Meth increases heart rate and causes blood vessels to constrict. These effects can have serious side effects, including heart attack, stroke, and death. Long-term meth use can also “rewire” the brain, changing how people feel pleasure. The brain becomes accustomed to huge rushes of pleasure produced by the drug. So without meth, many users experience depression and feelings of hopelessness for weeks after their last use.

Cocaine and meth both affect the pleasure centers of the brain and trigger the release of dopamine. However, meth is more potent, producing a longer and more pronounced high. The stronger nature of meth can cause more long lasting damage to a user’s brain than drugs like cocaine.

The physical symptoms of withdrawal normally subside between four and 10 days. But psychological effects, including depression and cravings, can last week after use.

The best way to get off meth is to seek professional drug treatment and have a medical team supervise your heroin withdrawal process. If you need help finding a drug rehab in your area, Drug Treatment Center Finder can help you begin your journey toward recovery. Call our 24-hour hotline at (855) 619-8070, and one of our call agents will be available to answer any questions you may have about heroin addiction and the right treatment methods to pursue.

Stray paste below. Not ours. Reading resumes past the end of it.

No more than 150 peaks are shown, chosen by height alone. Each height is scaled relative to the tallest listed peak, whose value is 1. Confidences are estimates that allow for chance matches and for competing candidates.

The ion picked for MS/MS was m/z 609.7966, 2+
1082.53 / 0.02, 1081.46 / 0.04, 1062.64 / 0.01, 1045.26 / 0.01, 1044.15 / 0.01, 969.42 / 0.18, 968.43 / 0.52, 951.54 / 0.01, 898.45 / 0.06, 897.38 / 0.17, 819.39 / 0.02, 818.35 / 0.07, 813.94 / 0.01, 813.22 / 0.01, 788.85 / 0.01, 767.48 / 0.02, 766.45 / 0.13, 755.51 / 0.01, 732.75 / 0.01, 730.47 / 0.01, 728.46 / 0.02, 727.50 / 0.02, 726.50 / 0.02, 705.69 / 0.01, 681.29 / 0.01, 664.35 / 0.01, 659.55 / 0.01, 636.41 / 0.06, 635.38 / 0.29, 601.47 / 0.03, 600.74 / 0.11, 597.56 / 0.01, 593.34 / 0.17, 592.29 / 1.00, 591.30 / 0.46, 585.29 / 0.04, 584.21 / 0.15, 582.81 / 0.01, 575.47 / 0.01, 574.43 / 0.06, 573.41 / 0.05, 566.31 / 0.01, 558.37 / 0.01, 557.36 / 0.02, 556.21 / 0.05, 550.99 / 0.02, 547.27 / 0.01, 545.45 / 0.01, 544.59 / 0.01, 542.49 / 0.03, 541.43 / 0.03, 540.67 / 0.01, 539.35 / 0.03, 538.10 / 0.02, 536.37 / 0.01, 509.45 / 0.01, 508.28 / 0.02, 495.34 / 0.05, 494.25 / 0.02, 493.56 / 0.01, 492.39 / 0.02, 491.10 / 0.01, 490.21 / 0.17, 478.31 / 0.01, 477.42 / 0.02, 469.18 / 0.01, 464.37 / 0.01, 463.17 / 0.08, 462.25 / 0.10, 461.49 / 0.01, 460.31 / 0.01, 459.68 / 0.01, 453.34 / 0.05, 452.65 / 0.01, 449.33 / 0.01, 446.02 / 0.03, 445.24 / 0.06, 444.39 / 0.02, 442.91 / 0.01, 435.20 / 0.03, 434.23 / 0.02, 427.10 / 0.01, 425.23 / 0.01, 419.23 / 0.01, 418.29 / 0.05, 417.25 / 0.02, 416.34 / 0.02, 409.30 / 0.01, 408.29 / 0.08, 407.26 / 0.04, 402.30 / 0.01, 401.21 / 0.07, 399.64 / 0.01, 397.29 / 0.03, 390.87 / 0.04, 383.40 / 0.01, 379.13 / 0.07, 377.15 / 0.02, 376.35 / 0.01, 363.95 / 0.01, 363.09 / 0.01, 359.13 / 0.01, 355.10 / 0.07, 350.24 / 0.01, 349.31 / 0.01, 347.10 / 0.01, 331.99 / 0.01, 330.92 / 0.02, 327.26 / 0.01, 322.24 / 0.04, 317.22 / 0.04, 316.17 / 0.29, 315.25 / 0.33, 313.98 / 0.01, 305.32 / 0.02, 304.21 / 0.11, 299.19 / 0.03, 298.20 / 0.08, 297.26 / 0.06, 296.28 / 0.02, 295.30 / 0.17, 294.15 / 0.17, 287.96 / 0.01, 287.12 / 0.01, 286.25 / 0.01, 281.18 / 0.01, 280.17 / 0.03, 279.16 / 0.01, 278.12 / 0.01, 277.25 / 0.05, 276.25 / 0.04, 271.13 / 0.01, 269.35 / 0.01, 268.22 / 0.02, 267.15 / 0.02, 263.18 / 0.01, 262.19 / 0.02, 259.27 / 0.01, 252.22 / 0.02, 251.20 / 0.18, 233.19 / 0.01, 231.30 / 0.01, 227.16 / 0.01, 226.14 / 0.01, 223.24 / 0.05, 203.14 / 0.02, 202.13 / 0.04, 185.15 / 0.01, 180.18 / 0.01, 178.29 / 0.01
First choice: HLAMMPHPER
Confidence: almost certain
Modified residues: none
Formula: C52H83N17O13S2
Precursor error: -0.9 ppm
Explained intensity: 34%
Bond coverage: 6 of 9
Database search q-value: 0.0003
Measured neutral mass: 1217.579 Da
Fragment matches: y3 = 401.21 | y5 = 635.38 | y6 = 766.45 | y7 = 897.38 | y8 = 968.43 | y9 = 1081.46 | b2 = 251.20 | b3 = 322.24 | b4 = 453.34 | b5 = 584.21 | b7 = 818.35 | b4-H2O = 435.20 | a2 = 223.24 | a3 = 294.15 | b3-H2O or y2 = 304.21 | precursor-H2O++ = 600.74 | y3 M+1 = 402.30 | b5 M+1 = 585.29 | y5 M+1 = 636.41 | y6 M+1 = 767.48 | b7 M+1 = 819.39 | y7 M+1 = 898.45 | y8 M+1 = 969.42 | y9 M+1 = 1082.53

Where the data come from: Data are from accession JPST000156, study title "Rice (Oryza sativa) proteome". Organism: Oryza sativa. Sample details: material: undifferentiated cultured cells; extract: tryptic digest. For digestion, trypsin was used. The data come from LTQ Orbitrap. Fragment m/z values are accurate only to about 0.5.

OTHER HEALTH COMPLICATIONS DUE TO METH USE

SEXUALLY TRANSMITTED DISEASES (STDS)

People who use crystal meth can become uninhibited, and the drug can also increase libido. Meth users often engage in risky behaviors, such as unprotected sex with multiple partners, leading to the transmission of STDs. These STDS range from chlamydia and gonorrhea–which can be cured with treatment–to chronic conditions such as herpes and HIV/AIDS. A detox or drug treatment center can test clients for these diseases and start treatment if needed.

METH MOUTH

Smoking methamphetamines can lead to extreme tooth decay and gum disease. The damage is commonly referred to as “meth mouth.” According to the American Dental Association, the teeth can become blackened, stained, rotting, crumbling, and eventually teeth can fall apart. In many cases, the effects are not reversible, and the affected teeth must be removed. Poor oral hygiene also can have adverse effects on the rest of the body. Medical care during the detox process can start to address these harmful side-effects of meth use.